Take the 2-minute tour ×
Stack Overflow is a question and answer site for professional and enthusiast programmers. It's 100% free, no registration required.

Possible Duplicate:
What does this mean? (function (x,y)){…}){a,b); in JavaScript

I am a starter to javascript. I know to write JS userdefined functions. But recently I came across some thing that I can’t recognize. Can anyone explain to me what this is?

(function( window, undefined ) {

    var jQuery = (function() {
    });
           window.jQuery = window.$ = jQuery;
})(window);

What is the meaning of this? When I Google javascript functions I am getting only

function foo(){ 
    alert("This is an alert"); 
}

I know to use these type of functions

share|improve this question

marked as duplicate by Felix Kling, Barmar, Ben Voigt, xdazz, Donal Fellows Sep 23 '12 at 12:44

This question has been asked before and already has an answer. If those answers do not fully address your question, please ask a new question.

5  
Google self-executing function. –  SLaks Sep 23 '12 at 3:00
3  
Please take a look at this answer I posted some time ago. –  rsp Sep 23 '12 at 3:02
    
Check out Ben Alman's comprehensive article on these functions. –  Joseph Silber Sep 23 '12 at 3:02

3 Answers 3

up vote 4 down vote accepted

Short answer: Those are immediately invoked functions that provide lexical scope and closures.

For a better explanation please take a look at this answer I posted some time ago.

UPDATE:

Lexical scope means that variables declared within a function won't be visible outside of the function body.

Closure is a way to keep references to variables that would otherwise be out of scope, because if they were in scope where the function body was defined then it is available to any subsequent invocation of that function. See: Closure on Wikipedia.

UPDATE 2:

If you really want to understand all of these then I strongly recommend watching the 1986 Structure and Interpretation of Computer Programs MIT lectures by Gerry Sussman and Hal Abelson (available on YouTube). In my opinion there is no better way to truly understand JavaScript than watching those very lectures, even though they are not about JavaScript. You will quickly see which language was really the inspiration for Brendan Eich when he designed JavaScript. Hint: It was not Java.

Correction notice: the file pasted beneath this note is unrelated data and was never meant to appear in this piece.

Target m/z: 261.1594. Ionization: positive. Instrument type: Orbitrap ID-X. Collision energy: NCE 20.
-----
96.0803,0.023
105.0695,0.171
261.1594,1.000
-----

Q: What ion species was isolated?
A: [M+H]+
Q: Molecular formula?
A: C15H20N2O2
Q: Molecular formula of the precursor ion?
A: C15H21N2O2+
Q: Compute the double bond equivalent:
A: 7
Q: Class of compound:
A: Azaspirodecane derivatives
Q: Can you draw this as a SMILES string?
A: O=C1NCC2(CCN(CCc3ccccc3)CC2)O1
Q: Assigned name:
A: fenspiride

share|improve this answer
    
oh thanks, the function will be executed as soon as it is defined , can you explain me what the terms lexical scope and closures. –  Kajal Sep 23 '12 at 3:05
    
Each function in JavaScript technically forms a closure. It's not a characteristic of immediately executed functions. –  Felix Kling Sep 23 '12 at 3:09

It is a Function that executes itself, also called a module pattern.

It is often used to introduce public and private namespaces since attributes defined on the inside of said function are not accessible from the outside while attributes you return are.

For example, if you return an object, you can then treat the function as an object like this:

var a = (function() {
  var a= 0; // this is only accessible inside this function
  var b = {
    a: 1 // this will be returned and therefore be accessible on the outside
  };
  return b;
})();

console.log(a.a); // outputs 1
share|improve this answer
    
No, it doesn't execute itself. The function cannot even name itself, because it is anonymous and never stored in a named variable. –  Ben Voigt Sep 23 '12 at 3:33
    
how do you call it? –  Gung Foo Sep 23 '12 at 3:36
    
+1 for hinting why this pattern is used. –  Geoffrey McGrath Sep 23 '12 at 3:39

The following is a function statement. It can exist alone.

function foo(){ 
    alert("This is an alert"); 
}

It can be 'called' (executed) like this:

foo();

The following is a function expression (such as anonymous function ** see edit at the bottom **). As any other expression, it is like an rvalue, you can assign it to a variable

var f = function (){ 
    alert("This is an alert"); 
};

which, then, can be 'called' (executed) like this:

f();

or you can use operators over it like this:

(function (){ 
 alert("This is an alert"); 
})();

And note that this variable can now be passed as parameter to other functions! (i.e. we can pass functions as parameters).

Now, lets analyze this:

(function( window, undefined ) {
    //blah blah blah -1
    //blah blah blah -2
})(window);

this can be broken down into two:

var f = function( window, undefined ) {
    //blah blah blah
};
f(window);

The function (assigned to f) takes 2 parameters, window and undefined. We are passing the 1st parameter as window (which will be provided by the browser to the caller; it's a global object). Note that we are not passing any 2nd parameter. But since we are expecting 2nd param in the function but not passing any, the Javascript interpreter will assign an undefined value (as defined in the interpreter) to it. So the variable (parameter) undefined now contains undefined.

The main purpose of accepting these two values as parameters is to make the function independent of the global variables. (Just imagine what would happen if some JS script or a browser plugin changes undefined to something else!!)

Refer: https://developer.mozilla.org/en-US/docs/JavaScript/Guide/Functions https://developer.mozilla.org/en-US/docs/JavaScript/Guide/Expressions_and_Operators

EDIT:

As @FelixKling commented, function expressions need not be anonymous, they can have names.

var f = function foo(){ 
    alert("This is an alert"); 
}

This is an interesting article about their usage.

share|improve this answer
    
For completeness: Function expressions don't have to be anonymous, they can be named: var foo = function bar() {...};. –  Felix Kling Sep 23 '12 at 3:58
    
Thanks @FelixKling. I have added that information. –  prashanth Sep 23 '12 at 5:17

Not the answer you're looking for? Browse other questions tagged or ask your own question.